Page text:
A Chat With David Shaughnessy Star of Ronnie Brixton- The Best of British Boxing
“Jim Henson said to me, ‘You absolutely should go to America’,” David Shaughnessy tells us. This occurred after completing his role as “Sir Didymus” in Jim Henson’s Labyrinth starring David Bowie. Henson didn’t just cut David loose to fend for himself; he sent David with a personal introduction to a top Voice-Over agent, and got him started with a queue of jobs.
Stepping back a few years to the beginnings of David’s show business arc, what did he do fresh out of drama school? “I joined Salisbury Rep, and a year out auditioned for Prospect Theatre Company which happened to be the new resident company at The Old Vic in London. For my first year, I did… yes, basically the spear carrier roles. I had a small role in the Derek Jacobi Hamlet as a character that delivered a message to the actor Timothy West. I wore these huge gloves and they were a monster to take off so I could hand over the paper. Such a production that Tim West said it was the only time he was ever upstaged by a pair of gloves!”
Photo: David Shaughnessy
“Second year they raised my roles a bit, and I played Fortinbras in the Jacobi Hamlet, and occasionally went on as Horatio. We also played Anthony and Cleopatra with Sir Alec McCowan and Dame Dorothy Tutin. We took these shows all over the world, even performing in Iran just four months prior to the revolution. But the funniest thing – we were in Egypt, and the Egyptian authorities for some reason…” here, David chuckles… “didn’t want us to perform Anthony and Cleopatra. Imagine that. So we performed Hamlet at the Theater of the Sphinx in ungodly heat while wearing costumes suitable for the Arctic. That’s not all. The theater is below ground level. Jacobi went into one of the soliloquys and bellowing from somewhere started throwing him off. Where was it coming from? It came from above. Bedouins, curious about the lights, sound, and fury rode their camels right to the rim to look down at the stage. And camels are such critics of Shakespeare.”
“Through a friend of my wife’s, I had the opportunity to get into NBC-TV’s director training program with Days of Our Lives. That meant a year of learning and following experienced directors around to learn multi-camera shooting. Now, I have over 5,000 hours of network television.” And some EMMY awards. “Yes. Those, too.”
“When you get on a career track – do you know of Gladys Nederlander? Yes, of the Nederlanders. Mid-1980’s, Gladys had really big hair. But she offered me, for A&E, director for an original play by Robert Anderson that starred Olympia Dukakis, Edward Herrmann, and Gavin McCleod. As important as this was – and I did direct it, it was called The Last Act Is A Solo – there came a dilemma: to continue directing this series, or to accept an offer that came up to produce The Young And The Restless. Regular pay, job security versus… you know. Sitting in a hotel bar having a drink with Olympia, the bar pianist struck up the theme for The Young and The Restless. I had my answer. Olympia said I went pale as a sheet.”
“You know how events in your life tie together? Back during Labyrinth, I spent hours in the recording studio with Brian Henson. Hours. Then, one day planning for upcoming episodes, we needed permission to include The Rainbow Connection. Brian, now in charge of the Henson company, who better to call? He gave us permission. Sometimes it’s good to have a way right to the top.”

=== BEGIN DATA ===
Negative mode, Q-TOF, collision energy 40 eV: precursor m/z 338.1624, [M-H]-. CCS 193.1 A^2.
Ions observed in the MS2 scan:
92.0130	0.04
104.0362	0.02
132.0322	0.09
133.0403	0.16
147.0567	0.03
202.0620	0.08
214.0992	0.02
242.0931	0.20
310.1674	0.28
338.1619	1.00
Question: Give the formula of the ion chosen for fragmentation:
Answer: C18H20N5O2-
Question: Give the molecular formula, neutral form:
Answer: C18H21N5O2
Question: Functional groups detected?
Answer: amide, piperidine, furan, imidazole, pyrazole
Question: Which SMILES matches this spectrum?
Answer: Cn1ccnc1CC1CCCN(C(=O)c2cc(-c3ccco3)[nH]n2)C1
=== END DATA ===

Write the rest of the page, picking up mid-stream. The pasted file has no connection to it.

David Shaughnessy’s career began with acting onstage, acting – voice acting – in films, directing for network television, and now with Ronnie Brixton – The Best of British Boxing returns to his roots. It’s a challenge, learning and retaining the script for a solo show, and stepping into the role that Byron Tidwell and Lincoln Hudson created for Lincoln Hudson to play, until he sadly passed away while rehearsing the show in 2017. So the question is, what intrigues him about this role?
“Ronnie resonated with me. The script is nothing like I’ve ever read or seen. It is a challenge, not just because of the size of memorization, but I want audiences to feel they know Ronnie and feel his joys and struggles even if they have no interest in the sport of boxing. Because the story transcends that. I always think about Lincoln and hope I’m making him pleased with my effort and I want to end this with a quotation from Ronnie Brixton, because I firmly believe this, too. ‘I think there should be more women working in all areas of professional sports, all areas of professional boxing… She goes forward! … Ring that bell!'” David shared.
David Shaughnessy plays the title role in Ronnie Brixton – The Best of British Boxing at The Space in Las Vegas, May 2 – 13, 2018 and The Hollywood Fringe 2018 in The Ruby at The Complex Hollywood select dates June 2 – 23; A J. Francis Smith, Inc. Production, Producers Jack Smith, Sharon Monroe, Byron Tidwell. Associate Producers Asia Ray Smith, Bea Victor. Production Design, Tommy Bitcee. Lighting Design, David Schulman. Written by Lincoln Hudson and Byron Tidwell. Directed by Byron Tidwell.
*This article was made possible by exclusive release to TheatreArtLife by Asia Ray Smith & Byron Tidwell.
Join TheatreArtLife to access unlimited articles, our global career center, discussion forums, and professional development resource guide. Your investment will help us continue to ignite connections across the globe in live entertainment and build this community for industry professionals. Learn more about our subscription plans.